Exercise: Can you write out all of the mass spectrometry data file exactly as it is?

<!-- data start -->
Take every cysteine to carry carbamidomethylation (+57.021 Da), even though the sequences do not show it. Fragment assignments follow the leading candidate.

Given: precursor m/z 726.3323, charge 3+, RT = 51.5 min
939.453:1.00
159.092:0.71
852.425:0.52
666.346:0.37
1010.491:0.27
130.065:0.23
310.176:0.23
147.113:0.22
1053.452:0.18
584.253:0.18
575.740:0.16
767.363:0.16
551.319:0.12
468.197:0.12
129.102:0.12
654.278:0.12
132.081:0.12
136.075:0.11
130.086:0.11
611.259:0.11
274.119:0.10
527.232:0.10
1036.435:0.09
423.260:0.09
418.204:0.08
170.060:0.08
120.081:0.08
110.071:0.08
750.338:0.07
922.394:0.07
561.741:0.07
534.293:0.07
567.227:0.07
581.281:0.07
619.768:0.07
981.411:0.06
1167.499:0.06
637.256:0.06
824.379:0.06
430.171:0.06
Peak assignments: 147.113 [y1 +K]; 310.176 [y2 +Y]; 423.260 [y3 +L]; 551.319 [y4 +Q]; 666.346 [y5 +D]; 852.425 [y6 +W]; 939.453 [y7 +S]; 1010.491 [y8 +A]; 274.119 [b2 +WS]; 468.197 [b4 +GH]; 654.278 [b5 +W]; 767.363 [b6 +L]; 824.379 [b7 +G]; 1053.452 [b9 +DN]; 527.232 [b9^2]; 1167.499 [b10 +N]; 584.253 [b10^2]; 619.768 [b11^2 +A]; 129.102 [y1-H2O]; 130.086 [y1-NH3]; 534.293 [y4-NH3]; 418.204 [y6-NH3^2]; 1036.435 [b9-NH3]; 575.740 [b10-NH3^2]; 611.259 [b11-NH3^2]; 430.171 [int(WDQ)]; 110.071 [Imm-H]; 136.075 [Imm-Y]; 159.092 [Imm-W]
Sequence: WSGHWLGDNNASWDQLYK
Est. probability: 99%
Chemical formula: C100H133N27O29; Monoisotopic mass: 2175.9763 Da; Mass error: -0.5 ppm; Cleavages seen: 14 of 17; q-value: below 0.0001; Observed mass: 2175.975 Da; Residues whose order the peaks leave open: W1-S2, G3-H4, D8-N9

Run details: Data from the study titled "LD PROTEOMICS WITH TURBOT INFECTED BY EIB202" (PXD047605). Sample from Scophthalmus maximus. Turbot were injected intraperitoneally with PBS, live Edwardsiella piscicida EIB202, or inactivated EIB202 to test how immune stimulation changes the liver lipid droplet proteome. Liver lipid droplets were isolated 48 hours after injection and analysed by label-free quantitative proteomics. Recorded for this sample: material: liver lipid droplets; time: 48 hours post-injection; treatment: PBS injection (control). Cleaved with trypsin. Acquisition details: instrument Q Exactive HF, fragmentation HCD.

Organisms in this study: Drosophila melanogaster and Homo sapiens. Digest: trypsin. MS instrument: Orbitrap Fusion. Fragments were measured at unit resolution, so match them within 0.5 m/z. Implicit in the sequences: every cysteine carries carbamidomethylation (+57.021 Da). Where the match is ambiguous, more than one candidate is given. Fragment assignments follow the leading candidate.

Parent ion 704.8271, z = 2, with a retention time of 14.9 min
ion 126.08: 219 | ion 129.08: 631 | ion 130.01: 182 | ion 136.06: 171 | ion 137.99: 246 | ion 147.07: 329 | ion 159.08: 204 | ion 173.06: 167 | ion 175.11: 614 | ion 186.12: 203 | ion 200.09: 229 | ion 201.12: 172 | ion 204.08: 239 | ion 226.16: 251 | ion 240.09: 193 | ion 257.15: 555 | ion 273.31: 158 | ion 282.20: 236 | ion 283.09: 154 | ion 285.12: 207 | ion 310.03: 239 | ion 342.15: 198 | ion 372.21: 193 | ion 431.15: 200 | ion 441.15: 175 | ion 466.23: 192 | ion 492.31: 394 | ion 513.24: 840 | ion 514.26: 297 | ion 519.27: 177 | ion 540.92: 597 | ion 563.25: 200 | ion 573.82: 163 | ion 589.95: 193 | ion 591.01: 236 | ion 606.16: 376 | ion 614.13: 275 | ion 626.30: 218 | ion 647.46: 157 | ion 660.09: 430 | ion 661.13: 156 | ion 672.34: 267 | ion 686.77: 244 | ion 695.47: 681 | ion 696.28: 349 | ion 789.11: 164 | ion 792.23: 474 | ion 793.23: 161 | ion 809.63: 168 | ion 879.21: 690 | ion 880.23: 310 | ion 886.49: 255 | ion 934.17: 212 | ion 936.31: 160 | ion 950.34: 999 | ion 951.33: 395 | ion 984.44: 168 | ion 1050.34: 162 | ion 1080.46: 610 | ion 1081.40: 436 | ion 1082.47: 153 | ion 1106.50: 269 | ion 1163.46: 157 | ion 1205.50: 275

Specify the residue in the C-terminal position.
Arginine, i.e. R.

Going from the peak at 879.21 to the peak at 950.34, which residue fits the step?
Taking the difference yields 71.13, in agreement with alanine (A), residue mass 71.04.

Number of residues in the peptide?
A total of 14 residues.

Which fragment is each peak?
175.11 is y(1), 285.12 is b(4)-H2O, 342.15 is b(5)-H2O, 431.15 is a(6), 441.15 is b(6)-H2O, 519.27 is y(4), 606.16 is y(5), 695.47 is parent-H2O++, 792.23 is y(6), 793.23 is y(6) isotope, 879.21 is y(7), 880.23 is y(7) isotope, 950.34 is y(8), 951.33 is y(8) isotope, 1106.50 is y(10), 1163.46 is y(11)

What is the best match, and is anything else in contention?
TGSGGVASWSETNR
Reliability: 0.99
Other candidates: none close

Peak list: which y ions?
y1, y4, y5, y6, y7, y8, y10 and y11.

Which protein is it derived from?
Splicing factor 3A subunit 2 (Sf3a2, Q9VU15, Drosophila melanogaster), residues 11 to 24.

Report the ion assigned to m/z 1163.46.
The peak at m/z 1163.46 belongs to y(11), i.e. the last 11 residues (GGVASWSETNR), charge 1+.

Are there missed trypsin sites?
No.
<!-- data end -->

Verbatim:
Take every cysteine to carry carbamidomethylation (+57.021 Da), even though the sequences do not show it. Fragment assignments follow the leading candidate.

Given: precursor m/z 726.3323, charge 3+, RT = 51.5 min
939.453:1.00
159.092:0.71
852.425:0.52
666.346:0.37
1010.491:0.27
130.065:0.23
310.176:0.23
147.113:0.22
1053.452:0.18
584.253:0.18
575.740:0.16
767.363:0.16
551.319:0.12
468.197:0.12
129.102:0.12
654.278:0.12
132.081:0.12
136.075:0.11
130.086:0.11
611.259:0.11
274.119:0.10
527.232:0.10
1036.435:0.09
423.260:0.09
418.204:0.08
170.060:0.08
120.081:0.08
110.071:0.08
750.338:0.07
922.394:0.07
561.741:0.07
534.293:0.07
567.227:0.07
581.281:0.07
619.768:0.07
981.411:0.06
1167.499:0.06
637.256:0.06
824.379:0.06
430.171:0.06
Peak assignments: 147.113 [y1 +K]; 310.176 [y2 +Y]; 423.260 [y3 +L]; 551.319 [y4 +Q]; 666.346 [y5 +D]; 852.425 [y6 +W]; 939.453 [y7 +S]; 1010.491 [y8 +A]; 274.119 [b2 +WS]; 468.197 [b4 +GH]; 654.278 [b5 +W]; 767.363 [b6 +L]; 824.379 [b7 +G]; 1053.452 [b9 +DN]; 527.232 [b9^2]; 1167.499 [b10 +N]; 584.253 [b10^2]; 619.768 [b11^2 +A]; 129.102 [y1-H2O]; 130.086 [y1-NH3]; 534.293 [y4-NH3]; 418.204 [y6-NH3^2]; 1036.435 [b9-NH3]; 575.740 [b10-NH3^2]; 611.259 [b11-NH3^2]; 430.171 [int(WDQ)]; 110.071 [Imm-H]; 136.075 [Imm-Y]; 159.092 [Imm-W]
Sequence: WSGHWLGDNNASWDQLYK
Est. probability: 99%
Chemical formula: C100H133N27O29; Monoisotopic mass: 2175.9763 Da; Mass error: -0.5 ppm; Cleavages seen: 14 of 17; q-value: below 0.0001; Observed mass: 2175.975 Da; Residues whose order the peaks leave open: W1-S2, G3-H4, D8-N9

Run details: Data from the study titled "LD PROTEOMICS WITH TURBOT INFECTED BY EIB202" (PXD047605). Sample from Scophthalmus maximus. Turbot were injected intraperitoneally with PBS, live Edwardsiella piscicida EIB202, or inactivated EIB202 to test how immune stimulation changes the liver lipid droplet proteome. Liver lipid droplets were isolated 48 hours after injection and analysed by label-free quantitative proteomics. Recorded for this sample: material: liver lipid droplets; time: 48 hours post-injection; treatment: PBS injection (control). Cleaved with trypsin. Acquisition details: instrument Q Exactive HF, fragmentation HCD.

Organisms in this study: Drosophila melanogaster and Homo sapiens. Digest: trypsin. MS instrument: Orbitrap Fusion. Fragments were measured at unit resolution, so match them within 0.5 m/z. Implicit in the sequences: every cysteine carries carbamidomethylation (+57.021 Da). Where the match is ambiguous, more than one candidate is given. Fragment assignments follow the leading candidate.

Parent ion 704.8271, z = 2, with a retention time of 14.9 min
ion 126.08: 219 | ion 129.08: 631 | ion 130.01: 182 | ion 136.06: 171 | ion 137.99: 246 | ion 147.07: 329 | ion 159.08: 204 | ion 173.06: 167 | ion 175.11: 614 | ion 186.12: 203 | ion 200.09: 229 | ion 201.12: 172 | ion 204.08: 239 | ion 226.16: 251 | ion 240.09: 193 | ion 257.15: 555 | ion 273.31: 158 | ion 282.20: 236 | ion 283.09: 154 | ion 285.12: 207 | ion 310.03: 239 | ion 342.15: 198 | ion 372.21: 193 | ion 431.15: 200 | ion 441.15: 175 | ion 466.23: 192 | ion 492.31: 394 | ion 513.24: 840 | ion 514.26: 297 | ion 519.27: 177 | ion 540.92: 597 | ion 563.25: 200 | ion 573.82: 163 | ion 589.95: 193 | ion 591.01: 236 | ion 606.16: 376 | ion 614.13: 275 | ion 626.30: 218 | ion 647.46: 157 | ion 660.09: 430 | ion 661.13: 156 | ion 672.34: 267 | ion 686.77: 244 | ion 695.47: 681 | ion 696.28: 349 | ion 789.11: 164 | ion 792.23: 474 | ion 793.23: 161 | ion 809.63: 168 | ion 879.21: 690 | ion 880.23: 310 | ion 886.49: 255 | ion 934.17: 212 | ion 936.31: 160 | ion 950.34: 999 | ion 951.33: 395 | ion 984.44: 168 | ion 1050.34: 162 | ion 1080.46: 610 | ion 1081.40: 436 | ion 1082.47: 153 | ion 1106.50: 269 | ion 1163.46: 157 | ion 1205.50: 275

Specify the residue in the C-terminal position.
Arginine, i.e. R.

Going from the peak at 879.21 to the peak at 950.34, which residue fits the step?
Taking the difference yields 71.13, in agreement with alanine (A), residue mass 71.04.

Number of residues in the peptide?
A total of 14 residues.

Which fragment is each peak?
175.11 is y(1), 285.12 is b(4)-H2O, 342.15 is b(5)-H2O, 431.15 is a(6), 441.15 is b(6)-H2O, 519.27 is y(4), 606.16 is y(5), 695.47 is parent-H2O++, 792.23 is y(6), 793.23 is y(6) isotope, 879.21 is y(7), 880.23 is y(7) isotope, 950.34 is y(8), 951.33 is y(8) isotope, 1106.50 is y(10), 1163.46 is y(11)

What is the best match, and is anything else in contention?
TGSGGVASWSETNR
Reliability: 0.99
Other candidates: none close

Peak list: which y ions?
y1, y4, y5, y6, y7, y8, y10 and y11.

Which protein is it derived from?
Splicing factor 3A subunit 2 (Sf3a2, Q9VU15, Drosophila melanogaster), residues 11 to 24.

Report the ion assigned to m/z 1163.46.
The peak at m/z 1163.46 belongs to y(11), i.e. the last 11 residues (GGVASWSETNR), charge 1+.

Are there missed trypsin sites?
No.